Speeding motorcycleMotorcycles are still motor vehicles, like any other car. So, if you want to ride it on a public road, you have to follow the rules as much, if not more than, anyone else. If you don’t, the police might stop you, or worse, you might cause a wreck. In either case, the offense might have to go on your driving record. When they do, that could lead to numerous penalties, which might prove extremely costly in the wrong situations. Let’s take a look at just a few of the penalties that might arise from a bad driving record.

Georgia will charge a variety of penalties if a driving offense is your fault. These might vary, but they could prove equally challenging to face.

Penalty 1: Tickets & Fines

Getting a traffic ticket usually means you have to pay a fine. The amount you have to pay will vary based on numerous factors, like the severity of an offense. Fines often increase if you commit numerous offenses in a certain time frame. The offense will also appear on your driving record.

You can contest or appeal the ticket, or you can simply pay the fine outright. If you pay outright, you accept guilt for the offense. Contesting the ticket is your appeal. However, if you are found guilty, then you will still pay the ticket cost.

Penalty 2: License Points

After being found guilty of a traffic offense, state law dictates that a certain number of license points be added to your driver’s license. An offense might add from 1 – 6 points to the license, and more severe offenses, like passing a stopped school bus, usually merit the addition of more points. These points will stay on your license and record for a number of years, though you can eventually request their removal.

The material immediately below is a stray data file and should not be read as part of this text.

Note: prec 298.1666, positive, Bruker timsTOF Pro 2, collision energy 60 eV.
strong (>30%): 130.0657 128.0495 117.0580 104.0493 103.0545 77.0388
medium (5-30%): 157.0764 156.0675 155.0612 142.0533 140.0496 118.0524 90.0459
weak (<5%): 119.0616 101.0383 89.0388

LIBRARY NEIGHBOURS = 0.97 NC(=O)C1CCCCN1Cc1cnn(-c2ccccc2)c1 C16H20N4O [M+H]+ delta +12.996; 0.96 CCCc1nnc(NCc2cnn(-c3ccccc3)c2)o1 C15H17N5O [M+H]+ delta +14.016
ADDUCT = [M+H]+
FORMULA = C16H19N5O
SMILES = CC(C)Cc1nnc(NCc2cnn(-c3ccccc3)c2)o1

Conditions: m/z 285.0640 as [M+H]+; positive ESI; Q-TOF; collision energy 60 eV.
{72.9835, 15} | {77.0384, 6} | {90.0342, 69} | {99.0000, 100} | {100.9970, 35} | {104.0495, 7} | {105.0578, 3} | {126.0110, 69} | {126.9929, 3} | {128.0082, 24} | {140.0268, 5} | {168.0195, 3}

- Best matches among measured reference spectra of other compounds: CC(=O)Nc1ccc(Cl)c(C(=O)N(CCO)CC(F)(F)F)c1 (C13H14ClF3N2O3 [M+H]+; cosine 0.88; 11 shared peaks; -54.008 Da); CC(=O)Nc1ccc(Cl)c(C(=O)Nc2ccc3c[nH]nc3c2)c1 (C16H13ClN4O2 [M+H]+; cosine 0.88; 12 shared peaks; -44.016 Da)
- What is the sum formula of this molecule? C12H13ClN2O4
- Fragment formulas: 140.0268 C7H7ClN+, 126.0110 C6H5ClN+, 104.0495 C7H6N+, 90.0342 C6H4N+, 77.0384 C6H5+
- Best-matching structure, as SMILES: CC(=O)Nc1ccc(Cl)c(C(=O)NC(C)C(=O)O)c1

Penalty 3: Suspensions

Habitual offenses might lead to a driver’s license suspension. Accumulating more than 15 points in a 24-month period will also trigger a suspension. During this time, your license is not valid, and you are not allowed to drive.

Operating your motorcycle during a license suspension is a further violation of the law. However, in certain cases, you will receive a license restriction. Rather than a full suspension, a restriction limits where and when you can use your bike. Eventually, you can receive your full driving privileges back.

Penalty 4: SR-22s

Some severe traffic violations, like DUIs, will trigger an SR-22 penalty. The SR-22 is a form that you request from your motorcycle insurance company. It verifies that you carry adequate motorcycle insurance. The SR-22 form links your insurance policy and your driving record, and if your policy ever expires, then you could lose your driving privileges.

Penalty 5: Higher Insurance Rates

One of the most apparent ways that a driving violation will affect you is by triggering an increase in your motorcycle insurance costs. Your insurer will more than likely use your driving record to help evaluate your risks to them. Bikers with more risks will therefore usually pay more for their policies. Sometimes, if you have very severe driving risks, then your insurer might even refuse to cover you any longer. You then might have to look for a different motorcycle policy.

So, what can you do about keeping a clean driving record?

It sounds simple, but to avoid penalties on your driving record, you should focus on the rules of the road. There are things like speed limits, stop lights and light rules that you have to obey. As a motorcyclist, you might even have additional requirements—like the requirement to wear a helmet—that other drivers might not face.

The more you can avoid driving penalties, the better your record will look to potential insurers. That might equal a lot of money saved in the long run.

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